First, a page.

Republicans Escalate Attacks on Biden for ‘Continuing’ Failures in Afghanistan
September 9, 2022
President Joe Biden remains on the defensive over the administration’s handling of the American withdrawal from Afghanistan, more than a week after the exit’s one-year anniversary, as Republican rivals sharpen their knives seeing an issue ripe for exploitation ahead of the midterm elections.
With control of Congress hanging in the balance in November and a real likelihood that the party of Lincoln could steal both chambers from the Democrats, Republicans are looking to keep Afghanistan on top of everyone’s radar, especially considering Biden has yet to recover from the blow he took last August in the polls amid the botched withdrawal.
Republican lawmakers have relentlessly pummeled Biden with respect to every aspect of what they characterize as a fiasco born of weakness – from the decision to leave Afghanistan to its execution and immediate aftermath. But the criticism does not stop there in terms of timeline: Republicans are also alleging that Biden’s approach to Afghanistan is an ongoing failure.
“Even now, a year after the president’s orders were carried out, the Biden administration continues to shirk accountability and responsibility,” Senate Minority Leader Mitch McConnell said in a speech on the chamber floor on Thursday. “The fact that over a year later, the Administration still cannot really account for who they brought into our country, while both Americans and vulnerable Afghan partners still remain in Afghanistan as we speak, is not a success. It is a failure.”
The minority leader’s comments come just a day after the Department of Homeland Security (DHS) inspector general in a report alleged that the U.S. border patrol agency admitted Afghan evacuees into the United States “who were not fully vetted.”
“DHS paroled at least two individuals into the United States who posed a risk to national security and the safety of local communities and may have admitted or paroled more individuals of concern,” the highly-redacted report, released on Wednesday, said.
The findings, if true, contrast sharply with administration avowals. On September 1, 2021, one day after the official exit date, White House spokesperson Jen Psaki told reporters: “I can absolutely assure you that no one is coming into the United States of America who has not been through a thorough screening and background check process.”
One year later, another Biden administration spokesperson was found conducting damage control over the same issue. White House Press Secretary Karine Jean-Pierre, when pressed on the report, denied the accusations, arguing that the inspector general failed to take into account that the vetting process was a multi-agency effort.
During his floor speech, McConnell also tried to counter Biden taking credit for the recent airstrike that killed al-Qaeda leader Ayman al-Zawahiri. On the contrary, the Republican leader said, “just as was predicted,” the strike proves Afghanistan is again a haven for terrorists.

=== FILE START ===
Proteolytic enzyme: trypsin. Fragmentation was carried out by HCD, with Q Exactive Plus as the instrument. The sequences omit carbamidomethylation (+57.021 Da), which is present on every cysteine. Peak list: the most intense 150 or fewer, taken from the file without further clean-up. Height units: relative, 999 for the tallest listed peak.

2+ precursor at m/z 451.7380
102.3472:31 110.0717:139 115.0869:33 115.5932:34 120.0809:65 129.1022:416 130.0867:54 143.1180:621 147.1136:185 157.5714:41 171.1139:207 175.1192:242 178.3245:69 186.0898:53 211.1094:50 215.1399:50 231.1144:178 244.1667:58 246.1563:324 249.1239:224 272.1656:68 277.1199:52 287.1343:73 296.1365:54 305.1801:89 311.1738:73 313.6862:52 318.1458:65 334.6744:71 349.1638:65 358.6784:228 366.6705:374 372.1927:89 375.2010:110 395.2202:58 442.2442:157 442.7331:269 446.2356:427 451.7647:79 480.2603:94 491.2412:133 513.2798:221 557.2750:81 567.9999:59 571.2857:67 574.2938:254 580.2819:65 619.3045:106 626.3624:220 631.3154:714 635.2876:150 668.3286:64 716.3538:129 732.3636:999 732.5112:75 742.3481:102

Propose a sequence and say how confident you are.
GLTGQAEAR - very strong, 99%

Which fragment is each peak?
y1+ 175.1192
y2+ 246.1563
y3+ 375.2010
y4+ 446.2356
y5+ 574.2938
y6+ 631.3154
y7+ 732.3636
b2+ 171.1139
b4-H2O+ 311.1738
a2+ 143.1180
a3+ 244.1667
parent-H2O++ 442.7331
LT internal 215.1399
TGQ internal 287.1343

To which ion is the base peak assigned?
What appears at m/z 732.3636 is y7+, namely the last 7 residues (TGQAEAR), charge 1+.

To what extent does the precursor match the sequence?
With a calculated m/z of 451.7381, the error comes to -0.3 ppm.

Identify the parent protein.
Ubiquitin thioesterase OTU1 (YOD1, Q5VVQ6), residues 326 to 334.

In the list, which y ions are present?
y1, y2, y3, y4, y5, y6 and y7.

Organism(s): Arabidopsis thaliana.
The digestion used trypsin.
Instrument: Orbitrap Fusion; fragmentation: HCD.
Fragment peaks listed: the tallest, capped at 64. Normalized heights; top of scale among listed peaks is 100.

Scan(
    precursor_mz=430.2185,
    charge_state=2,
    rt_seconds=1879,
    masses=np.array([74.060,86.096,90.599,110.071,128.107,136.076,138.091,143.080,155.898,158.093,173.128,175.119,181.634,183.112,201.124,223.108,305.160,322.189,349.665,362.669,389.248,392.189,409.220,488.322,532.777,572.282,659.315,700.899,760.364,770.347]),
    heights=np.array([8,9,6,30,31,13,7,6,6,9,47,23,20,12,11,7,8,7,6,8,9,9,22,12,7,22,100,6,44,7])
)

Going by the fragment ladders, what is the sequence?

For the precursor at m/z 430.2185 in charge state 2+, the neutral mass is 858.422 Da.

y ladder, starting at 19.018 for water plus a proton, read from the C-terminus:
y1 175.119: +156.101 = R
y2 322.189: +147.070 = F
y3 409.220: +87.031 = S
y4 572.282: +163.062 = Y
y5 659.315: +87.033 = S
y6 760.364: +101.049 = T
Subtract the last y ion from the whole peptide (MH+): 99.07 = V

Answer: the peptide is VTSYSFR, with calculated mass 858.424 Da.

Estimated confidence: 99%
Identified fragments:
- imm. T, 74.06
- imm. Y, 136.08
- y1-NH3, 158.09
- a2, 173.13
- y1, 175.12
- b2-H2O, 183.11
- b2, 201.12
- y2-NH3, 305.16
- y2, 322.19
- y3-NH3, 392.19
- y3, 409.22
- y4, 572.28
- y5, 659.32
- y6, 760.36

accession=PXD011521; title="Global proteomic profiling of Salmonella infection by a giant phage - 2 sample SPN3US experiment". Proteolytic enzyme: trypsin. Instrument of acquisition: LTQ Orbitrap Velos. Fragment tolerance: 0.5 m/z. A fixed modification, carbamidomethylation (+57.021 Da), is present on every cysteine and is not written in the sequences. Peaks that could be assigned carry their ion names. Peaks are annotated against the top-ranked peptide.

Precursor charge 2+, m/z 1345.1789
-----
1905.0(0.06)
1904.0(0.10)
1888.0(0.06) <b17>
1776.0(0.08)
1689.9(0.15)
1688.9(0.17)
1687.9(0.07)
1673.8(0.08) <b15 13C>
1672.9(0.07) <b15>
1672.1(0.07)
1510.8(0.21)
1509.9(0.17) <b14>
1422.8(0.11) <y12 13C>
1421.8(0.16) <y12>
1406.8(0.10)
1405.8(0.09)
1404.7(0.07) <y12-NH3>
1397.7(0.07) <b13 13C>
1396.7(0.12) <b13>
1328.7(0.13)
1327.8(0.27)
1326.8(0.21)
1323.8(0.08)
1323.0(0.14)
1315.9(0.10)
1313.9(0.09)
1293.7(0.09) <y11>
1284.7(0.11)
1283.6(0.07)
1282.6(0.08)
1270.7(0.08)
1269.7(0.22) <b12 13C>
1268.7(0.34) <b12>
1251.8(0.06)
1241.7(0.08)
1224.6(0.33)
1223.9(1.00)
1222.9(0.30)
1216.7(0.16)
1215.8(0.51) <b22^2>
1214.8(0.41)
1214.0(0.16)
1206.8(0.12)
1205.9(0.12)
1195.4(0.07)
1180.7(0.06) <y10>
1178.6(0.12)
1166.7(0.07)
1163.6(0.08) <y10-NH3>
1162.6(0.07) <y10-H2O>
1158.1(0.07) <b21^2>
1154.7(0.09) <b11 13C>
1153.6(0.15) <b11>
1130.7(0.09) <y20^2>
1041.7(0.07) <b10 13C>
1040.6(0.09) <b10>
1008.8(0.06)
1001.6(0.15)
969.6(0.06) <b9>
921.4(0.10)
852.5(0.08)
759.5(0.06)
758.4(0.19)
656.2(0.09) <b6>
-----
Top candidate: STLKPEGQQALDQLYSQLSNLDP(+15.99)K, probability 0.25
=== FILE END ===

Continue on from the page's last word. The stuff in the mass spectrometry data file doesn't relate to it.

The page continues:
“The strike was a success, but the underlying fact that President Biden’s policies led this top terrorist to set up shop with impunity right in downtown Kabul is a colossal failure,” McConnel said.
Al-Qaeda, he warned, is now rebuilding in Afghanistan under the patronage of the Taliban and the Haqqanis.
“The fact that a terrorist kingpin felt comfortable in Kabul just months after America’s withdrawal is a damning condemnation of the Biden administration’s unjustified confidence that the Taliban could be trusted not to lay out the welcome mat for our most consequential terrorist enemies,” McConnell said.
Meanwhile, the Pentagon’s watchdog said it will open a probe into the Defense Department’s role in the evacuation after two Republican lawmakers, citing a whistleblower, alleged that the Biden administration allowed suspected terrorists into the country.
In a letter last month, Senators Josh Hawley and Ron Johnson said they were told by a whistleblower that 324 of the evacuees from Afghanistan that entered the United States were on the Defense Department’s Biometrically Enabled Watchlist (BEWL).
Although there is no doubt most of this criticism is well-deserved, it also seems clear the Republicans care more about hurting Biden politically than they do about what is happening in Afghanistan. If they genuinely did care about Afghanistan, one would expect to hear alternative solutions to the crisis as opposed to simply berating Biden for broken policies.
Then again, for politicians, this is all just par for the course. That said, even as a political strategy the onslaught will only work if voters have Afghanistan forefront of mind as they cast ballots in local elections on November 8. There is also a risk that voters will not make every member of Biden’s party responsible for his mistakes. The Republicans will see more dividends if they are able to keep Afghanistan a hot issue as the 2024 presidential campaign heats up.
In short, Afghanistan will be invoked for the purposes of political fodder, but do not expect to hear any serious dialogue about the country’s collapsed economy, record poverty, mass oppression, and/or ongoing civil war.